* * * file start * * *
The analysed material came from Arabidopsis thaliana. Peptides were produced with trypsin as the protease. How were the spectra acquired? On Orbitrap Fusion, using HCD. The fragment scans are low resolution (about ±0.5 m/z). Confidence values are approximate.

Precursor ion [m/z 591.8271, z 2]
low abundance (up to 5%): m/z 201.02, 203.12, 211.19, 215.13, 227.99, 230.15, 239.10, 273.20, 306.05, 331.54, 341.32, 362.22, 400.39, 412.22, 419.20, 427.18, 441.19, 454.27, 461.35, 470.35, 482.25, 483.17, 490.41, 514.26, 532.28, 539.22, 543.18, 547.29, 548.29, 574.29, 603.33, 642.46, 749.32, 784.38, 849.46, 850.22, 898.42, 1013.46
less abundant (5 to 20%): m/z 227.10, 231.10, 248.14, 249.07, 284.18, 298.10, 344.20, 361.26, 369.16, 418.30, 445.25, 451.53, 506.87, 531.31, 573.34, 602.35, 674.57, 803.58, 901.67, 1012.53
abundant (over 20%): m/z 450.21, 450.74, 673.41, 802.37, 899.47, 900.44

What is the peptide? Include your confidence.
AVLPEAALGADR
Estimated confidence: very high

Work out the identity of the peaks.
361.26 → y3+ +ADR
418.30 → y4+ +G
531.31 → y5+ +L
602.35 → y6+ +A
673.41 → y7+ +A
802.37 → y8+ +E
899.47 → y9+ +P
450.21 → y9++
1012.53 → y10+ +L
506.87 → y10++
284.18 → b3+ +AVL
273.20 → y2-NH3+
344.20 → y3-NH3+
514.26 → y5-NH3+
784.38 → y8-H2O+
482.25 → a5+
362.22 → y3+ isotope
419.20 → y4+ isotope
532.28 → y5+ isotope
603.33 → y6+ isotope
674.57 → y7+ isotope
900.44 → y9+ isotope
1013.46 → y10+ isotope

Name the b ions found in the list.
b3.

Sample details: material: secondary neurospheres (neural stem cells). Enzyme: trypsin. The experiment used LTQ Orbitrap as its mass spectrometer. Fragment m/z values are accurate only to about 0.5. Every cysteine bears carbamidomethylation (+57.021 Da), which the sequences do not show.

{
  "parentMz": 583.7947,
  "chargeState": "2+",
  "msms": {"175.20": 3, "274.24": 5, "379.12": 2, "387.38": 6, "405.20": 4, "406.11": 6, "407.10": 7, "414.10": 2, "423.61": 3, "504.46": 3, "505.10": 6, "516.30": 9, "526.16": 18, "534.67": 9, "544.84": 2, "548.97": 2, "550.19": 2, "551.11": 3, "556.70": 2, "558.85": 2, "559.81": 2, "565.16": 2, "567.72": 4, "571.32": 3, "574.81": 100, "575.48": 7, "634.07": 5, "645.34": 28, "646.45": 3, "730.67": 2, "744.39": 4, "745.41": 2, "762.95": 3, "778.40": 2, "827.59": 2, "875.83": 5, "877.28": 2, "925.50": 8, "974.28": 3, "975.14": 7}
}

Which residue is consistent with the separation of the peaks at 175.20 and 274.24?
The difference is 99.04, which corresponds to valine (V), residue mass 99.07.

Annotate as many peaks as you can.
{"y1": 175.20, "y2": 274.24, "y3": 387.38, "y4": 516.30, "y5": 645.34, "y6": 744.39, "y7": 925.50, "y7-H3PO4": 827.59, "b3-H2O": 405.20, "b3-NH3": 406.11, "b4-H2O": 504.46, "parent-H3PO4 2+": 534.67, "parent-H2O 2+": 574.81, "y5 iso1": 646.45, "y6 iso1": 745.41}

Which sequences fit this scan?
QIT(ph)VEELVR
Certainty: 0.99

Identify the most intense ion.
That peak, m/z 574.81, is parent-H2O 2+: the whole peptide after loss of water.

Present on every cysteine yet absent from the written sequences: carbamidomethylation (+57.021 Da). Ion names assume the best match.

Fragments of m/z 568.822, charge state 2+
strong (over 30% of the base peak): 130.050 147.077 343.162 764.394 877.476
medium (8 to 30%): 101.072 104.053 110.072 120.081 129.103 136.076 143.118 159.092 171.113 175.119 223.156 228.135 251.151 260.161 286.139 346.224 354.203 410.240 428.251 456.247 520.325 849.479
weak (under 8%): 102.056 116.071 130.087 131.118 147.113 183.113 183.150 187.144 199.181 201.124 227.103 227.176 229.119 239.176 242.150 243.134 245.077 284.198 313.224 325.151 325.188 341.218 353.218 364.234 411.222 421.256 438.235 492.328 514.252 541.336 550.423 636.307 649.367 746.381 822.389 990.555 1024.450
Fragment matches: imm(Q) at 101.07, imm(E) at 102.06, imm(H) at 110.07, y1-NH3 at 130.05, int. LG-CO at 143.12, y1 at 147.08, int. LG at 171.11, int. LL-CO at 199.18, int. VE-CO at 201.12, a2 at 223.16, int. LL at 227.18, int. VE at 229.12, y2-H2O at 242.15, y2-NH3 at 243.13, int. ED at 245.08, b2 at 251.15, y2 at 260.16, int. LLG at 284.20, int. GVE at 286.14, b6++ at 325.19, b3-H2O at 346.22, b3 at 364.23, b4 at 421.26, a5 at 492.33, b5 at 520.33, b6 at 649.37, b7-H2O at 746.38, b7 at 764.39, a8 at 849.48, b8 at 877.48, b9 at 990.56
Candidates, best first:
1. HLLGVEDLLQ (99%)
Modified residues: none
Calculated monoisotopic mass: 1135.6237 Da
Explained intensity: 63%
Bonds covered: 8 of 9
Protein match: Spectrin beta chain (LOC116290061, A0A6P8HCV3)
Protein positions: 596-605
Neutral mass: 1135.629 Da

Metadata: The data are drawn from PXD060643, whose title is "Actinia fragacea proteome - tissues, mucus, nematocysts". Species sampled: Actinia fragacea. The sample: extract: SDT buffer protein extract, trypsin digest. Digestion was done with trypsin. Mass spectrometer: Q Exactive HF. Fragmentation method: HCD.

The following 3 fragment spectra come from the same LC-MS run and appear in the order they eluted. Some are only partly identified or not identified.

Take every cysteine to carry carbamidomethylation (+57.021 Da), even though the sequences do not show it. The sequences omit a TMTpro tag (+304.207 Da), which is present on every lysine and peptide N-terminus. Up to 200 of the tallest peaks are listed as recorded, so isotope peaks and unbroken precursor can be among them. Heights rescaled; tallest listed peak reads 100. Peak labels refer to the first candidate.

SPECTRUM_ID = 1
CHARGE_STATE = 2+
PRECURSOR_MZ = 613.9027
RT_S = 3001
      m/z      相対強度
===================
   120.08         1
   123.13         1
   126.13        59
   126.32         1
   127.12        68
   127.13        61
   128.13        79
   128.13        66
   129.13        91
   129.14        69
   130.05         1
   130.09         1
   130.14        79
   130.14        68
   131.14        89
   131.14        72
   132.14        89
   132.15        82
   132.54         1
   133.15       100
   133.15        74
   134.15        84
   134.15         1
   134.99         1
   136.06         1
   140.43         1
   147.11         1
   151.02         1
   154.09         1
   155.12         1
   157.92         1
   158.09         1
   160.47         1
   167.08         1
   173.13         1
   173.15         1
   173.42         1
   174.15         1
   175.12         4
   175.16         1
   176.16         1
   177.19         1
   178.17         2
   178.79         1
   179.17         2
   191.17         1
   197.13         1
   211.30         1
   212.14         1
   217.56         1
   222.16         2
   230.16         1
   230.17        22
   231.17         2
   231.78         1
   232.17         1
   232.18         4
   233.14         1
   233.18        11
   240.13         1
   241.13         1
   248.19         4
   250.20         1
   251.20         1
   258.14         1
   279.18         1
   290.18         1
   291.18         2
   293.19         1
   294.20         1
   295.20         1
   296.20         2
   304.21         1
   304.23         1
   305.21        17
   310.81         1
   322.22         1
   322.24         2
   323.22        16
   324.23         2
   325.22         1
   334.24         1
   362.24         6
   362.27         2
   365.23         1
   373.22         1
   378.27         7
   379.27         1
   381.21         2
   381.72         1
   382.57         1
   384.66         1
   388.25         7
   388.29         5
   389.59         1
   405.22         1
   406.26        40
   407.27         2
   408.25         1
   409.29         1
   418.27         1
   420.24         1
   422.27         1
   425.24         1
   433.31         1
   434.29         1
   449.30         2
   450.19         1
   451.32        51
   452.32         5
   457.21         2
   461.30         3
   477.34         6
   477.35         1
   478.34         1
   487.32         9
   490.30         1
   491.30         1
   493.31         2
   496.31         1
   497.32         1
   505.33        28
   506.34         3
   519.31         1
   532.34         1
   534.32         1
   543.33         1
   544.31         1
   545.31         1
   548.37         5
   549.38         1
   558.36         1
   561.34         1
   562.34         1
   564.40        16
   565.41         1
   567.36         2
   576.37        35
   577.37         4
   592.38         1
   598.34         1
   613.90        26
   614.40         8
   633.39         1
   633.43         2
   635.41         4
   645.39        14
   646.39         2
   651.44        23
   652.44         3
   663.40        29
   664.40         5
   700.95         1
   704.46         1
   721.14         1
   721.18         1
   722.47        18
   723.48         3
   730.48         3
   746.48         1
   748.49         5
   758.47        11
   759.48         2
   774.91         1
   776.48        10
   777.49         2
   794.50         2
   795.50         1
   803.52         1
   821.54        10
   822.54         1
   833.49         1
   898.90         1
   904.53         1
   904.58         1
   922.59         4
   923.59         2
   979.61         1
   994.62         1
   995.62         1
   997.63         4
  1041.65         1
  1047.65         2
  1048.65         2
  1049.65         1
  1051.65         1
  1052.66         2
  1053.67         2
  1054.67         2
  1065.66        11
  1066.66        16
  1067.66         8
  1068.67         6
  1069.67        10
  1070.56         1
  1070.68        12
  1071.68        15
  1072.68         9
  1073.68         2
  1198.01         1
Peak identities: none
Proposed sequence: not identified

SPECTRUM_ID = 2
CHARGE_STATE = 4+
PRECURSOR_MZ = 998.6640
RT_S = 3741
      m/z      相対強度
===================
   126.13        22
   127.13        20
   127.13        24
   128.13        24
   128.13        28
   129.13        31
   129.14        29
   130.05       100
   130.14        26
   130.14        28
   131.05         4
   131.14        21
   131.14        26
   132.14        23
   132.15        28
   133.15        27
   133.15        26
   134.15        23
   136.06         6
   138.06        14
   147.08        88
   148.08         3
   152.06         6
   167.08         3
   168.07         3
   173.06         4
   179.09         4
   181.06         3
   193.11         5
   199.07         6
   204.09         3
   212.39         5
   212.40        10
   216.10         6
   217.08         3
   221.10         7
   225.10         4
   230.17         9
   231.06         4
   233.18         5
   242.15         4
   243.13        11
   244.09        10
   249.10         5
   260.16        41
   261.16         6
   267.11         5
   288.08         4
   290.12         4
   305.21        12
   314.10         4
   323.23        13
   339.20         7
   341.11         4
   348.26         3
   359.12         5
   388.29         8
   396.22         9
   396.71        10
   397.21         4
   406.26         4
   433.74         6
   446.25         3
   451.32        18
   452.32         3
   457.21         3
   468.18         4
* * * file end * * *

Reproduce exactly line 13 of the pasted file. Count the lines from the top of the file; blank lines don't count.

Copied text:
602.35 → y6+ +A